Tuesday 23 November 2010


My little bungalow faces across some lower roof-tops and marshes to the wide open seas of the Thames and Medway Estuaries and the North Sea beyond.
Today under sometimes dark and threatening skies the wind hinted at possible snow showers, straight off the cold North Sea. I sat there indoors and watched distant ships making their way into the Thames, bright against the Essex shoreline and mused about the time of year.

For me, November is a halfway month. Halfway between the warmth and sunshine hours of summer that linger into October's autumn and the cold and dark of winter that reaches its pinnacle in February. As though to disguise that fact it often cloaks itself in fogs and mists as though to hide the door that leads into winter until, one day you wake up and find that you are already there.

Behind me the wintery sun sits low in the sky at the top of the garden, barely touching into the garden at all. This same sun all summer long would sit high in the sky and warm all the nooks and crannies it could find, now it simply skims the fence tops, a fleeting glimpse on a short winter's day. These are too cold to go out days, reflection days, when perhaps with a warming drink you think back to hot summer days and nights.
For me, I never cease to be thrilled at going to bed at 10.00 on a summer's night and having the last pink rays of daylight still part lighting the bedroom and knowing that in just six hour time it will be daylight again.

While I sit there and muse the sky gets darker and the cold creeps in, darkness begins at 3.30, and as always I inevitably end up recalling events from the Wind in the Willows - Ratty and Mole were travelling home across country on a cold winter's late afternoon:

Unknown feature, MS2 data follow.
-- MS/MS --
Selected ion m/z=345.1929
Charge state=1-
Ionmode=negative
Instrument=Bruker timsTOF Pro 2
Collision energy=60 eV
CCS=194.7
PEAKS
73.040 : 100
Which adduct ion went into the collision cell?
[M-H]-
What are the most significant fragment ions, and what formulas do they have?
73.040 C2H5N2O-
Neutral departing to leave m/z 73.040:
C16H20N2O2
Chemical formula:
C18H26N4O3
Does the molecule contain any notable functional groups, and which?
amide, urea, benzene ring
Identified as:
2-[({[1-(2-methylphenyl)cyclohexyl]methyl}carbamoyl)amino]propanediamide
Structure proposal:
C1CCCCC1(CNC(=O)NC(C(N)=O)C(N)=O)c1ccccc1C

"Then a gust of bitter wind took them in the back of the neck, a small sting of frozen sleet on the skin woke them as from a dream, and they knew their toes to be cold and their legs tired, and their own home distant a weary way.
Once beyond the village, where the cottages ceased abruptly, on either side of the road they could smell through the darkness the friendly fields again; and they braced themselves for the last long stretch, the home stretch, the stretch that we know is bound to end, some time, in the rattle of the door-latch, the sudden firelight, and the sight of familiar things greeting us as long-absent travellers from far oversea."

I'm sure that we've all experienced that at some time.

November comes
and November goes,
With the last red berries
and the first white snow.

With night coming early,
and dawn coming late,
and ice in the bucket
and frost by the gate.

The fires burn
and the kettles sing,
and earth sinks to rest
until next spring............(Clyde Watson)


  1. Without the ''grim'' of winter, summer would not be welcomed in the same way, it would be just another sunny day, you cant beat the turning of the seasons, each season has its moments, summer is shaped the winter passed :-)

    I love being indoors on a cold and wild winter's evening, holed up, sitting in a warm comfy chair - just like old badger !

  2. A beautifully written post Derek, most enjoyable! I think I dislike November and December the most, simply because of the very short days. At least the days start to lengthen a little in January. I heartily concur with Ratty and Mole, it is always good to 'come home' especially after being out in nasty weather.

    The poem is very apt too.

  3. Thanks to both Warren and Jan, we all have our favourite seasons and mine most definitely isn't the winter.
    Tried to scan a WIW's picture on to the blog but it wasn't successful.